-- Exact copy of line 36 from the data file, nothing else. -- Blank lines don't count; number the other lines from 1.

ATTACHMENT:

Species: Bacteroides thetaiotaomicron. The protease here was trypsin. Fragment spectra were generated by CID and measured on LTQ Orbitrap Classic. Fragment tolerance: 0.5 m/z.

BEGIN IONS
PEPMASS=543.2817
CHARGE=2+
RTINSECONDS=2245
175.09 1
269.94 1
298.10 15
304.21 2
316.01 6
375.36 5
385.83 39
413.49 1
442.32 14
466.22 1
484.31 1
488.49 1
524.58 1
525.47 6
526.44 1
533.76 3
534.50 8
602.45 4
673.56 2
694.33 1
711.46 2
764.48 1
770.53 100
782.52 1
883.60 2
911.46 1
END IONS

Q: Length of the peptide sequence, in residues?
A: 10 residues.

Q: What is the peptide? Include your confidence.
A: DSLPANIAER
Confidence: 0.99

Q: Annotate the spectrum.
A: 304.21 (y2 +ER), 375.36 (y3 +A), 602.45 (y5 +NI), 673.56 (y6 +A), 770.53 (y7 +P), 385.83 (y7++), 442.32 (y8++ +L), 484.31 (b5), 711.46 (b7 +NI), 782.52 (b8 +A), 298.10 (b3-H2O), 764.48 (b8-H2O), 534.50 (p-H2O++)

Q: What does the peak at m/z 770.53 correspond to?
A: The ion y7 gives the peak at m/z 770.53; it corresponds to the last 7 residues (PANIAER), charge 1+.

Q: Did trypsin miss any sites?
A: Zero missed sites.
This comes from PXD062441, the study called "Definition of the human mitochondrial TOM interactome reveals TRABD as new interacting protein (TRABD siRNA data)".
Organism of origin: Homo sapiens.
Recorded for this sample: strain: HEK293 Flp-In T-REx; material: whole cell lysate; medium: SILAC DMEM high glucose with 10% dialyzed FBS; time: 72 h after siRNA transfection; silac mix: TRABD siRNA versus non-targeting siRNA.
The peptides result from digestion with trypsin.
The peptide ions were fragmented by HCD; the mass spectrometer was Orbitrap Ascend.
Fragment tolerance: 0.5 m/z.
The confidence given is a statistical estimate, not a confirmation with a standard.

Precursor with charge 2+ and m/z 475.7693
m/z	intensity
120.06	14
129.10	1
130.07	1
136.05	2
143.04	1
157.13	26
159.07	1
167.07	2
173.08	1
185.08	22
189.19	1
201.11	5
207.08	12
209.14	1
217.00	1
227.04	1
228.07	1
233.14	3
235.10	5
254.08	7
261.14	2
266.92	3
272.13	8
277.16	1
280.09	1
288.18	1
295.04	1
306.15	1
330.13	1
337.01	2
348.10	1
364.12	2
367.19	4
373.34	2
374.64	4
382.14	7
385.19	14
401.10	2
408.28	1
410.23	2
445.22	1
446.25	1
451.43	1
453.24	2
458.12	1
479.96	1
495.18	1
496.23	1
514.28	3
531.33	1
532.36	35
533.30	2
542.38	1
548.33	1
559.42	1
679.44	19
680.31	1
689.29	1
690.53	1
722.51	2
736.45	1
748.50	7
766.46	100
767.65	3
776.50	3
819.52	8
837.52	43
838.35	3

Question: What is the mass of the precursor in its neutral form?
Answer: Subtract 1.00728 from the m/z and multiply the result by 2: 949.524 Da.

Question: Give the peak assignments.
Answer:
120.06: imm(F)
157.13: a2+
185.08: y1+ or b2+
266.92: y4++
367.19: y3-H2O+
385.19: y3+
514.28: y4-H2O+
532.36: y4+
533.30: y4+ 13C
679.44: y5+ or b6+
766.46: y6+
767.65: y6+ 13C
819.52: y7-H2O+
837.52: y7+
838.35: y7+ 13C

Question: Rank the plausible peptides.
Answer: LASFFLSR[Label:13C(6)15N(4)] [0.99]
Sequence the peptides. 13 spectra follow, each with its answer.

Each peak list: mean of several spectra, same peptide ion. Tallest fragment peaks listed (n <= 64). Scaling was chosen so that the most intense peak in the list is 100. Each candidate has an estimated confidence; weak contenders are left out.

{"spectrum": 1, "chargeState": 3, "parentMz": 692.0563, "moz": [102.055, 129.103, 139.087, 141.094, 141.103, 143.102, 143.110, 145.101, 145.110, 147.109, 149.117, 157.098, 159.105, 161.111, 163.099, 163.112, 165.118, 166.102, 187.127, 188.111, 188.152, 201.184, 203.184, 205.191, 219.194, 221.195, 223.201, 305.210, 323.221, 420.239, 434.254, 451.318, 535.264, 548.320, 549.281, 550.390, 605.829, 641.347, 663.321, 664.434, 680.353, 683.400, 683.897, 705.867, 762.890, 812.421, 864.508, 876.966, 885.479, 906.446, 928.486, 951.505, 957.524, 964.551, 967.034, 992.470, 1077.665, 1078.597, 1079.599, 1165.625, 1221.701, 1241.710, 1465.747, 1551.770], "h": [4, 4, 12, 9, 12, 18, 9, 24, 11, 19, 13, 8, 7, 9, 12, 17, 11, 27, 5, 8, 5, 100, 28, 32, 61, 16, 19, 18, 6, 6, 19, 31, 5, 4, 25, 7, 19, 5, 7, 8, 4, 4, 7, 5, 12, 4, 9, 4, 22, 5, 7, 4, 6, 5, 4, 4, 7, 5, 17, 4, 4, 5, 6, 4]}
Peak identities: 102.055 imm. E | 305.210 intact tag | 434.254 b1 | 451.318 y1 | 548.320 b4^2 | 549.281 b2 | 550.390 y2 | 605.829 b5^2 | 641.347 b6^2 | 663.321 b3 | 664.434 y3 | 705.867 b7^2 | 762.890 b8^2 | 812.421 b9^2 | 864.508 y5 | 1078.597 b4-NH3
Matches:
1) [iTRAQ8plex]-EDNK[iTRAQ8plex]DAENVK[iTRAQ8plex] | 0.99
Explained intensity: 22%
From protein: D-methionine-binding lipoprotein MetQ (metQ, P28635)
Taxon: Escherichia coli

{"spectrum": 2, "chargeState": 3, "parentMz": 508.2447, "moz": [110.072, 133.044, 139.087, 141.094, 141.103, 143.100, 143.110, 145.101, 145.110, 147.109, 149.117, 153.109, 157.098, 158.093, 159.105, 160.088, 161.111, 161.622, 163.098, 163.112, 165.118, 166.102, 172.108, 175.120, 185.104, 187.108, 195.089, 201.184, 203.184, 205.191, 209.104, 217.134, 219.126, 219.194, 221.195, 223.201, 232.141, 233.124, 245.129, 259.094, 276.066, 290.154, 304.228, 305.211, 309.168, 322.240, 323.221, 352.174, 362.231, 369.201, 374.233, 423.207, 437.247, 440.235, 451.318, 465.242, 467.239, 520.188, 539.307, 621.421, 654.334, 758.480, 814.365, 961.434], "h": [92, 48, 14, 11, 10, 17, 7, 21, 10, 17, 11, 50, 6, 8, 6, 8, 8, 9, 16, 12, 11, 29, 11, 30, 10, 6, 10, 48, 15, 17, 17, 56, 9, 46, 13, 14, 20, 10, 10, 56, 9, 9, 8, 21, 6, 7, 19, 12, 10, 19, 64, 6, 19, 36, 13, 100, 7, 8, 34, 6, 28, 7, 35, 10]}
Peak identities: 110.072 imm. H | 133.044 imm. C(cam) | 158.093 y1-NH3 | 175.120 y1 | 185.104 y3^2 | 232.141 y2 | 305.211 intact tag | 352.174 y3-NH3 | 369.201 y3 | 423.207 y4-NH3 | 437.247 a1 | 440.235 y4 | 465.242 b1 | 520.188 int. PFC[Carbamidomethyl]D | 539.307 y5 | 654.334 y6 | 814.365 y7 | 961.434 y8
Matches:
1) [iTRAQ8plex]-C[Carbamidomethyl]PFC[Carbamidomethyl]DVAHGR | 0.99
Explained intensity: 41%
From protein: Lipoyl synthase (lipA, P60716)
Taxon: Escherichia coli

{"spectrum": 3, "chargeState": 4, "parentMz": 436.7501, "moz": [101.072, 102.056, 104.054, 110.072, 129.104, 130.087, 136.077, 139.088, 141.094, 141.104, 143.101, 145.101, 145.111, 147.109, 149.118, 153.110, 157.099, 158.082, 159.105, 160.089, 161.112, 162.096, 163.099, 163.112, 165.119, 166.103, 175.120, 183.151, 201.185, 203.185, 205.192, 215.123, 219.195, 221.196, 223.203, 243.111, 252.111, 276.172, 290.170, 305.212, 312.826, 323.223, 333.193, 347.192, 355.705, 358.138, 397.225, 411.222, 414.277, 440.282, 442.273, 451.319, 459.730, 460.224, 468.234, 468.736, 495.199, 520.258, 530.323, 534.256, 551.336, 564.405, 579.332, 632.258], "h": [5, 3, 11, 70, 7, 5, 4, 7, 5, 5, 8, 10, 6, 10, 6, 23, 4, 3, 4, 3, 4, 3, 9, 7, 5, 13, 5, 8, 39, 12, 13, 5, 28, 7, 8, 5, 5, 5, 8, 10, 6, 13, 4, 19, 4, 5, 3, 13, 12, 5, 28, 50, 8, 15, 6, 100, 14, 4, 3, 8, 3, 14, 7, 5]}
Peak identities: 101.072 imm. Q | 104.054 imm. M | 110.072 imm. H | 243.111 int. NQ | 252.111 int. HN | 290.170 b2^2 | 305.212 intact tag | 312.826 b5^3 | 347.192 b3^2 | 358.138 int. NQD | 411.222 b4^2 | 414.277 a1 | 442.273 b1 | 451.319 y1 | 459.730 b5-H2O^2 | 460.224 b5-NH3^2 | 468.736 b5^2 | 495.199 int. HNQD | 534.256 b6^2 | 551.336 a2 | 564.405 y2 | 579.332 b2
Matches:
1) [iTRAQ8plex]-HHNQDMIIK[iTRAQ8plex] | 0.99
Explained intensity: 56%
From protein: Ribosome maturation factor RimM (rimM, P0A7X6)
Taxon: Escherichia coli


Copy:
A: DSLPANIAER